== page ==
Two Letters Re: Beans, Bullets, Band-Aids, and Birthdays

I have to say, the recent Beans, Bullets, Band-Aids, and Birthdays article hit exactly how I view prepping for morale, especially for children (which can in turn improve the morale of adults). When I was 10 my dad lost his job and for four years he toiled at any hard labor job he could find, including roofing all the hail damaged house in the area. We went from having dessert every other dinner to barely eating and forget new clothes, we barely had money for the thrift store bargains. Luckily, there were three of us girls, so all the clothes made it down the line. Mom would manage to make each of us a special birthday outfit and maybe matching Easter dresses. Things were hard and we knew it.

That period of my life made a big impression on me, and it has affected my prepping as well. I have included similar items like puzzle books, birthday decorations, stickers, coloring books and toys that range several ages. I don’t think that sheltering kids from the coldness of the world is the best idea, because I learned to do without, and I know that now I can do it again and survive. Things will be hard in the near future, and our kids will know it. But
having the ability to make bright spots in the long dark can help make life a little more bearable.

The best way I have found to make this practice of prepping for morale is to think ahead to what you will need in the next few years and then buy off season. Wal-Mart and most other retailers always have a huge toy clearance after Christmas, craft stores like Joann’s clearance all of their seasonal decor in a regular fashion. A couple of years ago, Joann’s Fabrics had a clearance sale on all of their Halloween dress up clothes to 90%. I got $200 worth of dress up clothes for $20. I also purchased several 300 count packages of black and orange plastic silverware for $1 per bag. – Renee

James Wesley:
I agree that keeping up the morale in hard times is essential.  We are people, not robots, and we have feelings that are sometimes lifted just by a smile, a pat on the back or a small show of appreciation.  I also have what you called a ‘prize box’.  I usually get things to go in it after holidays and at yard sales.  Just recently I picked up about 20 men’s neck scarves from an Old Navy store for only .51c each!  That will be someone’s Christmas gifts next year.  I have found packs of two stretchy knit gloves for 25 cents, and they are different colors, so I give the darker shades to boys and the pastels to girls.  I also keep a good selection of wedding and graduation gifts on hand.  I have found that many times when people get married and they get a lot of gifts, they will have a yard sale and sell some of the duplicate gifts or maybe something that just wasn’t their taste.  I usually pay about $3 to $5  and put them away until I get invited to a wedding shower or graduation and use these as gifts, along with something I made personally, and I try to match the item with the honoree’s registry requests and personality.  You can always find new baby items at yard sales really cheap.  I get baby clothes, blankets, bottles, photo albums, etc. brand new, with the tags still attached and save them for when I am invited to a baby shower.   This way, I can give them much more with the small amount of money I am able to spend on gifts.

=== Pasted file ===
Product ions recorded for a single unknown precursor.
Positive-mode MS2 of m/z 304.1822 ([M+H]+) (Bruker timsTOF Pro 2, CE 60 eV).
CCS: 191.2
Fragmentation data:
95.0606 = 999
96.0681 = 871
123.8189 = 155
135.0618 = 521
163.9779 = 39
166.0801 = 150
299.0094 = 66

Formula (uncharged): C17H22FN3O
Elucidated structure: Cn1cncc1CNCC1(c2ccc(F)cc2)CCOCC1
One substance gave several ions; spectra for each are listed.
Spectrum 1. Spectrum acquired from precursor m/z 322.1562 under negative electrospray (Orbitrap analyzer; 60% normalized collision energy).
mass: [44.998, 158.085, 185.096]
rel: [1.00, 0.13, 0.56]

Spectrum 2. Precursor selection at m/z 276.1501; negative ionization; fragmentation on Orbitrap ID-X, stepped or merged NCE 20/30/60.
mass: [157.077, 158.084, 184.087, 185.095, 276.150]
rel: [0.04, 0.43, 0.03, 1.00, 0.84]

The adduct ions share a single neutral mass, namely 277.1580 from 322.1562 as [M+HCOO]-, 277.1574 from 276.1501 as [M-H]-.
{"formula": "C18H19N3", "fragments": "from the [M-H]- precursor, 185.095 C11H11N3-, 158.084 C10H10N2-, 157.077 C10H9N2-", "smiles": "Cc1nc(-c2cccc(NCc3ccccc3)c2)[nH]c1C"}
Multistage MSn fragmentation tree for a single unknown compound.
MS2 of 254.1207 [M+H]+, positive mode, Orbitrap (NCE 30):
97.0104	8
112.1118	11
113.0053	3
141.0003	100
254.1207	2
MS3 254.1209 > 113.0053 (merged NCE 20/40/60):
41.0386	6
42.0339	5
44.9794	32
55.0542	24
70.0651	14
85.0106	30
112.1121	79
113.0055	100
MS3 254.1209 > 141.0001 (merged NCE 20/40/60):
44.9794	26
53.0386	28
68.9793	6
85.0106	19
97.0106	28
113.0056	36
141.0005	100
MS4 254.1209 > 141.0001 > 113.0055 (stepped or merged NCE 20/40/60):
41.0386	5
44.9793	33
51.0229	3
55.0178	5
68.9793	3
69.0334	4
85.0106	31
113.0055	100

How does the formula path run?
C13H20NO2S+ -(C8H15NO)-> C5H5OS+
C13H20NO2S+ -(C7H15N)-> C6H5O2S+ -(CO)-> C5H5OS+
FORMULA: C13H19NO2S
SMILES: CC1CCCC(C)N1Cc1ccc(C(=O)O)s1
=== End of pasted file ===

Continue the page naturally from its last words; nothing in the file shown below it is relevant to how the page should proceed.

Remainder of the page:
I also have a son and several nieces and nephews that hope to be getting married in the next few years.  I know that at the rate our economy is headed, I won’t be able to spend as much as I have in the past on other members of our family, and I don’t want them to have to struggle any more than they will have to, so I have been shopping clearance sales and yard sales for nice new wedding gifts that will be useful regardless of the circumstances in which we find ourselves in the next few years.  And if nothing changes and we are all just skipping merrily along, oblivious to the eventual economic day of judgment, then these items will still be just as necessary and appreciated, either way.  I believe that with or without power there will be a need for good, sturdy cooking pots, and things like canisters, measuring cups/spoons, hand food choppers, and the like.  You would be surprised at how many people go to selling parties like Tupperware, Princess House, Pampered Chef, and things like that, and they will buy something for $40 to $60 just to help out their friend who is hosting the party.  Then they never use the gadget they bought and will sell it in a yard sale for a few dollars.  I hate to see them throw their money away, but these make great gifts to someone who is just starting out and appreciates anything. 
Morale is important.  We need to have something to look forward to, like a little light at the end of a tunnel.  I believe that the future will be much harder on children and young adults.  They have only had plenty and excess in most of their lives, and just having to do without will be a major culture shock for many.  But a little gift or token to remind them of the good times can really cheer us all up. – Taressa